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Katie McCoy guides mothers, ministers in addressing female gender dysphoria

DALLAS (BP) – It’s not about pink dresses, blue button-downs, 18-wheelers or Barbies. For theologian Katie McCoy, dispelling gender dysphoria rests on Scripture undiluted by cultural stereotypes society assigns.

Neither is Scriptural truth in conflict with the science of gender dysphoria, McCoy told Baptist Press upon the release of her latest book intended to guide mothers and ministers in addressing the rapid onslaught of gender dysphoria among females.

“The theology of humanity, and the evidence that we’re seeing about all of gender dysphoria, its source, its treatment and its affects, they are in harmony,” McCoy said. “In other words, what secular sociologists, psychologists, endocrinologists, sexologists are all describing from their own perspectives of expertise, harmonizes with the truth that we find in Scripture of how God created humanity.”

Some of the scientific evidence is difficult to find, McCoy said, as it is typically not reported in mainstream media, or is dispelled to protect “politically prescribed narratives.”

“But when all of the facts are known, the world of nature and the laws of nature confirm the laws of God,” McCoy said upon the release of To Be a Woman: The Confusion Over Female Identity and How Christians Can Respond.

McCoy, director of women’s ministry at the Baptist General Convention of Texas, gives guidance amid an onslaught of gender dysphoria and the denial of God’s created bilateral gender.

Rapid-Onset Gender Dysphoria, as termed by Brown University physician-scientist Lisa Littman, overwhelmingly affects biological females. Gender dysphoria was rare decades ago. It was more prevalent in boys, typically presenting itself between ages 2 and 4. But in the last decade, McCoy’s research shows, it has skyrocketed. In 2007, the U.S. had only one gender clinic for adolescents; by 2021 there were at least 50.

“Gender confusion is not only just growing,” McCoy said, “it’s erupting, and by a landslide it’s girls who seem to be most affected by the explosion.”

McCoy likens it to a crockpot of soup.

“The way we arrived at this moment is a little bit like throwing a lot of ingredients into a big pot to make a big soup. And into this soup are ideas about what it means to be human, to be happy, to be fulfilled, our relationship to society, and then even our relationship to our own bodies,” McCoy said. “And these ideas have been allowed to simmer for decades, and we are just now seeing them come to fruition.”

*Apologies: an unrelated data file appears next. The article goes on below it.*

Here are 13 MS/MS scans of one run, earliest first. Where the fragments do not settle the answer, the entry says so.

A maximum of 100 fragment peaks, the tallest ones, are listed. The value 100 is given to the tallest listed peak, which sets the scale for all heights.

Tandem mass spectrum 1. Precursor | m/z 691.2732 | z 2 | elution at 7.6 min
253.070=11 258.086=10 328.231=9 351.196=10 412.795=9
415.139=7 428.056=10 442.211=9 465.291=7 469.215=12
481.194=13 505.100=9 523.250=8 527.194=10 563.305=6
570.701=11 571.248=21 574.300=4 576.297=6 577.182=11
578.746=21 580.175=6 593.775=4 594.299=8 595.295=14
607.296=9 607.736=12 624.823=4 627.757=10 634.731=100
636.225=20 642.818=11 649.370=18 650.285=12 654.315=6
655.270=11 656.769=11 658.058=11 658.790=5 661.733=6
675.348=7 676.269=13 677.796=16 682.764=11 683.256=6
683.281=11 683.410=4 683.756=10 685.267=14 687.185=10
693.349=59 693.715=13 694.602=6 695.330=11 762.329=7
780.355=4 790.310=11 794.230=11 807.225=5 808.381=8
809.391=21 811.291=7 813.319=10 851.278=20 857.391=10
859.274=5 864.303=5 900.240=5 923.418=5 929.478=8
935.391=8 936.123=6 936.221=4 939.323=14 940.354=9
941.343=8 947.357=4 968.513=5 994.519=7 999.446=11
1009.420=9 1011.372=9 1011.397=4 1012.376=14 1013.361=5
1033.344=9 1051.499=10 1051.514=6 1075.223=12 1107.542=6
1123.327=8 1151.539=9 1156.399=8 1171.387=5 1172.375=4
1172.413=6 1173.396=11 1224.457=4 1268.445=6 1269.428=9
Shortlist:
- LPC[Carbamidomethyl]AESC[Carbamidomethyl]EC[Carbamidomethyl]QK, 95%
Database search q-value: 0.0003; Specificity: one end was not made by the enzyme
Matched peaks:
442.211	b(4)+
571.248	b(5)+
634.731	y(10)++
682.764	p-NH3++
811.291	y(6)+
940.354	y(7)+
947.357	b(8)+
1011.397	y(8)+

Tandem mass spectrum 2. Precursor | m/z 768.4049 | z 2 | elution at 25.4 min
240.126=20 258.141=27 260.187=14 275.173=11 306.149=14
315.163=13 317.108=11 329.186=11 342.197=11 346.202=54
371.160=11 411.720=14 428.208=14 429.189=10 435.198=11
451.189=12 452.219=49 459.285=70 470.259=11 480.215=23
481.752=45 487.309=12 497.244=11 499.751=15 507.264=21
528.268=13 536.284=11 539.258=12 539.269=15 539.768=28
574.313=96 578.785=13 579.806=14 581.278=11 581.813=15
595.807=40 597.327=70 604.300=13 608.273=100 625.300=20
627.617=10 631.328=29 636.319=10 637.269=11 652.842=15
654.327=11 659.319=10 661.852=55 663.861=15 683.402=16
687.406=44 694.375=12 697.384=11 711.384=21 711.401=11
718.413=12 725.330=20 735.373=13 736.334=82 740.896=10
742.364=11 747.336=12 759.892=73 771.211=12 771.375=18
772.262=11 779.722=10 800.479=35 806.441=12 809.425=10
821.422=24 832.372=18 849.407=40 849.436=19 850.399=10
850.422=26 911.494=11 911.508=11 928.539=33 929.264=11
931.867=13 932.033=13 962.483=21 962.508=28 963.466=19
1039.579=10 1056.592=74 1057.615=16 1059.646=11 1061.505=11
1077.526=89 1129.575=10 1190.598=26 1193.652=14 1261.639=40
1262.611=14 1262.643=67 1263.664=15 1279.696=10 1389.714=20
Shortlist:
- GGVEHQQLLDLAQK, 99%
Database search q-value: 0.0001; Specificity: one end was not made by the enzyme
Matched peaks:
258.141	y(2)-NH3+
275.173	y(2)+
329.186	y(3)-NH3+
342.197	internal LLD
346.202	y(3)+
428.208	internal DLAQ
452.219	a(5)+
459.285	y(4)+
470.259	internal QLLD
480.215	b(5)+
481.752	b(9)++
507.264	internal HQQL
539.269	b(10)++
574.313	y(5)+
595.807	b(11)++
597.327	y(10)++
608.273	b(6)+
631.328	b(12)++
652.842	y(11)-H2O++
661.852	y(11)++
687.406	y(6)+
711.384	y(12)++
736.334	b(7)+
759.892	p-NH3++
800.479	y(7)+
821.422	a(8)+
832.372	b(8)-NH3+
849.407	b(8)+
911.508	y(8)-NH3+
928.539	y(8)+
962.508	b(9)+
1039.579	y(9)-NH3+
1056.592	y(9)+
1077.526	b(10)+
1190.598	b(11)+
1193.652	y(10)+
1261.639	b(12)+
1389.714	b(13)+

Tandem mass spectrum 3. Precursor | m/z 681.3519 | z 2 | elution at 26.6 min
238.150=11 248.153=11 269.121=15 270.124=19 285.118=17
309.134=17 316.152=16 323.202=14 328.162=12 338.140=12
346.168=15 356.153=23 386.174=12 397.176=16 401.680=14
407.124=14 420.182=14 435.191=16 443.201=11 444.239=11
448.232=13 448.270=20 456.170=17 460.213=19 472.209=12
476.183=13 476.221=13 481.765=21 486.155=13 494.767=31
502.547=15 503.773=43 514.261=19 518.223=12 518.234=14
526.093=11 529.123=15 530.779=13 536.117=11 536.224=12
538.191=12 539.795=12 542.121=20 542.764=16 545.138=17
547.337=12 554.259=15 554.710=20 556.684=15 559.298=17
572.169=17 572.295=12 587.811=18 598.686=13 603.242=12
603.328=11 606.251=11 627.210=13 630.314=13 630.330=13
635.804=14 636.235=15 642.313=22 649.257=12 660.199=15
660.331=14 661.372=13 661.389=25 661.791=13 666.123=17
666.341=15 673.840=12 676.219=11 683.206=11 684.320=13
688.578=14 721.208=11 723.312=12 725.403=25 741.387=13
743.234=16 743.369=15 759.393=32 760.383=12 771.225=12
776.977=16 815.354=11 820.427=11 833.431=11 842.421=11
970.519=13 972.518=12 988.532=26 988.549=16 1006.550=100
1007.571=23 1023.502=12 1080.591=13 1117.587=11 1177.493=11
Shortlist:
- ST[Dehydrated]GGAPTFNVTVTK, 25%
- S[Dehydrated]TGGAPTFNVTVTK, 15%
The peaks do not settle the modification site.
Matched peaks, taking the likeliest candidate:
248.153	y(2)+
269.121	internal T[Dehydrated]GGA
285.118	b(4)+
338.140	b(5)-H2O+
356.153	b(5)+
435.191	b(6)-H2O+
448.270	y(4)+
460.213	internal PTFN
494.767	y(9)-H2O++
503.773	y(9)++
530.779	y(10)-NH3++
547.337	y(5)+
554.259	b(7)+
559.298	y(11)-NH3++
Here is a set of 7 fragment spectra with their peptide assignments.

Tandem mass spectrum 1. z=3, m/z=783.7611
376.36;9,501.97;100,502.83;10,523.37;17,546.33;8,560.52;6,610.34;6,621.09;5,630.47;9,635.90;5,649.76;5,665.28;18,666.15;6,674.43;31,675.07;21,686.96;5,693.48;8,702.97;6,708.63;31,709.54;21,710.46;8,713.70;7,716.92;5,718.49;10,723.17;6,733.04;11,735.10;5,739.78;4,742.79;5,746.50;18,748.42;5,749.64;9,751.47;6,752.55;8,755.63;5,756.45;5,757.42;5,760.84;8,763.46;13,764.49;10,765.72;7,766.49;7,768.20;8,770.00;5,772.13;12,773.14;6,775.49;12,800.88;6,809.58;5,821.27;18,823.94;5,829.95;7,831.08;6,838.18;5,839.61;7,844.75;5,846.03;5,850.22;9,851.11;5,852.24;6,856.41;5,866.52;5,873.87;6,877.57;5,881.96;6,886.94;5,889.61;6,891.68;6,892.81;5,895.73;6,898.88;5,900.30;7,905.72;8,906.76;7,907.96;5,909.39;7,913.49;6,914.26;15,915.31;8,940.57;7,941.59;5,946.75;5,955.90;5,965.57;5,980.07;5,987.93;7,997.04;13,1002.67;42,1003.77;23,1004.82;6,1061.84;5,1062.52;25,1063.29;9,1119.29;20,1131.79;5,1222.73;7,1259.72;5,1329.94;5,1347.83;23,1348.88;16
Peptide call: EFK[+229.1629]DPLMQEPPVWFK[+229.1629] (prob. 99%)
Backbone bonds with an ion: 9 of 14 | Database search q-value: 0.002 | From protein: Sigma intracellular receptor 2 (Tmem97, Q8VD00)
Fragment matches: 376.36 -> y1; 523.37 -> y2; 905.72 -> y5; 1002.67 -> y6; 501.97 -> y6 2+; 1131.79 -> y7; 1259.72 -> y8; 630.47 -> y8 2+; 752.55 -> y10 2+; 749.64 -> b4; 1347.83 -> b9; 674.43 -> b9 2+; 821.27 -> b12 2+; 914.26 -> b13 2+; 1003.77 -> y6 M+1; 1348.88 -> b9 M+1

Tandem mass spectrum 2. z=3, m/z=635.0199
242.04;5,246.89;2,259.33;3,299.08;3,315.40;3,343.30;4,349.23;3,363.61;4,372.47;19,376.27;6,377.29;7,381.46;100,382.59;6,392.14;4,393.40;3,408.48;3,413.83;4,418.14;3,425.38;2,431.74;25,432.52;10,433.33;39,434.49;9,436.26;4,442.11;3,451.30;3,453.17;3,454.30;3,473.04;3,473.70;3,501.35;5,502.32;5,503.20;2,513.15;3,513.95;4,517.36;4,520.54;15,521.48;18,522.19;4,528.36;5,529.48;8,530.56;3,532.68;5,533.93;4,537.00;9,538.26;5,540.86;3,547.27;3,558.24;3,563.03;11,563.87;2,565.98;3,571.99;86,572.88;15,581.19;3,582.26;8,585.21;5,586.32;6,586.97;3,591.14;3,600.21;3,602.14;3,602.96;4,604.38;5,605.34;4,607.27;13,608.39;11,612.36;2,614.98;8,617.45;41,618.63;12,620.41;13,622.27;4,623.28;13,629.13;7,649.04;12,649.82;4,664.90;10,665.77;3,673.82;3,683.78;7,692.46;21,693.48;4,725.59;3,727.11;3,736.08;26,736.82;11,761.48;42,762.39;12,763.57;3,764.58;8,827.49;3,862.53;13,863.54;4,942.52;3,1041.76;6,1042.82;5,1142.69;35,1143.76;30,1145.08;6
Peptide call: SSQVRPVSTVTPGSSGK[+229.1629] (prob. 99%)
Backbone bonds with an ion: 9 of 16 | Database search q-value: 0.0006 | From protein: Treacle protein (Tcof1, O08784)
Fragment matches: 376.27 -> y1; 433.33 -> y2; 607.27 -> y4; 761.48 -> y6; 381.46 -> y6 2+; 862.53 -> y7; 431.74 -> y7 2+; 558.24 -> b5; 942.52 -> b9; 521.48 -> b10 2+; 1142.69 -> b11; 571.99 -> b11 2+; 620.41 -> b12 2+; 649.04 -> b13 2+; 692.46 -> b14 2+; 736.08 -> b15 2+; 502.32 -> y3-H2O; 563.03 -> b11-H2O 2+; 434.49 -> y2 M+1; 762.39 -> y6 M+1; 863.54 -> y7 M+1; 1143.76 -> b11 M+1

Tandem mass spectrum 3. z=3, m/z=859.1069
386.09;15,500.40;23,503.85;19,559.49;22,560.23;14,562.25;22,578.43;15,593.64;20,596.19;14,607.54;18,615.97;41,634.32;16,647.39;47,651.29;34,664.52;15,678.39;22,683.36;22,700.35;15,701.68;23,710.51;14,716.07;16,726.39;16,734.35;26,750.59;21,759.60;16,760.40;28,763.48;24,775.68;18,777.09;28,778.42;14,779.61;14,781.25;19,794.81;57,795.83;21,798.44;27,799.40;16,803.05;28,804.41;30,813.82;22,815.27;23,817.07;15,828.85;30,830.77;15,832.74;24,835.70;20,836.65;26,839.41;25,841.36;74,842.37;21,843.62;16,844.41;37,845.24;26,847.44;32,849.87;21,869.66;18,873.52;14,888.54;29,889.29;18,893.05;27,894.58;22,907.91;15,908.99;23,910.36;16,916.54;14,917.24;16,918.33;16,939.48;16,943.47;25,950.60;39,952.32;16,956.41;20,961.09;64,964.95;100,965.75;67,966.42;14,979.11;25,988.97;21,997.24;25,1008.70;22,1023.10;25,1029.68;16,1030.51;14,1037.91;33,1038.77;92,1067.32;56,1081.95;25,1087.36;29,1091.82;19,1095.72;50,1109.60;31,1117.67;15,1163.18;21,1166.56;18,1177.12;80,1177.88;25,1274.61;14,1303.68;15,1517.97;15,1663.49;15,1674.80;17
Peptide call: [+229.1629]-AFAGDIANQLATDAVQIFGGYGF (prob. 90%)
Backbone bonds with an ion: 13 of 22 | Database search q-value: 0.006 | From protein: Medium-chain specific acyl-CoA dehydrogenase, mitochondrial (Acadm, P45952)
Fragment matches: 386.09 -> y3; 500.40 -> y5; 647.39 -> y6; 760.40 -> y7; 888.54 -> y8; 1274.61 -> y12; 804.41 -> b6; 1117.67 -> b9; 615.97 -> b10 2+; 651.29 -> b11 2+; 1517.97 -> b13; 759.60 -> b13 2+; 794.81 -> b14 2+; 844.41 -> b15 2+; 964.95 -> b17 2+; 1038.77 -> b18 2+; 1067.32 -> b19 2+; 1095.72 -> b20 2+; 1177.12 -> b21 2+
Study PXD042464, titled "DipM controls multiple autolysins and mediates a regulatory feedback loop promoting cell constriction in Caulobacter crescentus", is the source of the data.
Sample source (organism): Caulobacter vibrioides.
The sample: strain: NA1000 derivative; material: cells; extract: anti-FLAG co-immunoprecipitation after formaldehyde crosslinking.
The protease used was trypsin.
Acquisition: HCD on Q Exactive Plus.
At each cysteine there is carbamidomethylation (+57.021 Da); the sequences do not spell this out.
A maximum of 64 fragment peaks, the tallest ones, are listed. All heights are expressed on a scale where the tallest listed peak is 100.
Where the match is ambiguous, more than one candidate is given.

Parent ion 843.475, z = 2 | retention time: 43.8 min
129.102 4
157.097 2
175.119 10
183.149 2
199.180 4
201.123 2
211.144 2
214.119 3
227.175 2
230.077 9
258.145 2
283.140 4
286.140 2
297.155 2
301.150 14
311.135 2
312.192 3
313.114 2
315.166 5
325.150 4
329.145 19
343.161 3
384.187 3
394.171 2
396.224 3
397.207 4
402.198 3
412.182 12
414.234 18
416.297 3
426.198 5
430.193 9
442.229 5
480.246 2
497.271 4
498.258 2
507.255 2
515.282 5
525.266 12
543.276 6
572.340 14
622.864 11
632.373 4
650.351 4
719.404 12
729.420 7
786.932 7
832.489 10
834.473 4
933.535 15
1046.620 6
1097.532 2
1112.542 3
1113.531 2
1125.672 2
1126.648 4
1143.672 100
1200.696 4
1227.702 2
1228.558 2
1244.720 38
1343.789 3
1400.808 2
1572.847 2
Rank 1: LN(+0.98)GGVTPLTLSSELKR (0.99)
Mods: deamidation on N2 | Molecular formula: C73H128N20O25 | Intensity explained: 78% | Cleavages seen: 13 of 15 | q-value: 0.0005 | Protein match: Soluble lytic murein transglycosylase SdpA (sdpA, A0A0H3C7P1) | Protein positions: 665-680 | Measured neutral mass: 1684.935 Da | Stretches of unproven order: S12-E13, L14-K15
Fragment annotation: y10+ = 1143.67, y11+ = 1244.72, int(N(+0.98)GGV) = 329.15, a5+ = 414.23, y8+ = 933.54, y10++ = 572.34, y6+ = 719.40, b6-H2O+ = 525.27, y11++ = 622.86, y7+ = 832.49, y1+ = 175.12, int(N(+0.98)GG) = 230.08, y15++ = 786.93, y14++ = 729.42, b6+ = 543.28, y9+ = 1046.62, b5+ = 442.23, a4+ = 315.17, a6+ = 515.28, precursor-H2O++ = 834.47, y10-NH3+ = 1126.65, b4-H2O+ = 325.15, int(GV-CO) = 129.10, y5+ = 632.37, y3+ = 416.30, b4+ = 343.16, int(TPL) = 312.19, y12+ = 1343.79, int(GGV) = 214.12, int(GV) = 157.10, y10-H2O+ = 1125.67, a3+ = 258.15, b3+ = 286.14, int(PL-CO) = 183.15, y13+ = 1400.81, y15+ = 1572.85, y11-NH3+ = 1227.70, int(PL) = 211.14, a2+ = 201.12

McCoy wrote the book, she said, to assert that “female identity is socially guided, philosophically formed, relationally confirmed, biologically grounded and theologically bestowed.”

Gender dysphoria should be addressed with God’s Word and with love, two variables which are not in conflict. The problem should be addressed with an admission of societal sins and an acknowledgement of who God is.

“Jesus said the truth sets us free, and what a confession is, is to acknowledge with God what He says about who we are, what we believe and what we’ve done,” she said. “We are presenting a truth that does not belong to us, because it doesn’t originate with us. We are messengers. We are ambassadors. And we’re not trying to make the world, somehow, exclusively, socially different. This is about protecting the image bearers of God from the self-inflicted harm that comes from denying their creator.”

She describes gender dysphoria not as a sin, but as a symptom of an underlying problem, trauma or a sense of not fitting into a societal peg.

“It can stem from things that are wrong, but the feeling of gender dysphoria is a feeling. It is something that is indicating an inner issue that is out of alignment,” she said. “And for so many girls and young women who have gender dysphoria … when they get to the root of it and fix that, so many times the gender dysphoria dissipates or resolves.”

To get to the truth of what it means to be a woman, McCoy dispels cultural stereotypes of gender that society has used for generations.

“We need to separate that which comes from the Bible and that which comes from culture,” McCoy said. A biblical woman “will be a woman who evidences courage and boldness, but she does it according to her femaleness. And that will express itself in a different way, or present itself in a different way, than a man.

“This is where the cohesive union between our biological selves and our gender selves comes into play, because we don’t have to systematize these behaviors. Rather, if you have a woman who is trying to follow God faithfully in all of her life and relationships, she’s going to express that in her marriage relationship, in her ministry in the church, in her relationship to her children, in her priorities,” McCoy said, acknowledging that statements of faith are more detailed.

“In other words, if we allow simply how God created women to be and allow the Holy Spirit to guide them in their lives and relationships according to His Word, I believe we’re going to see the true meaning of biblical womanhood.”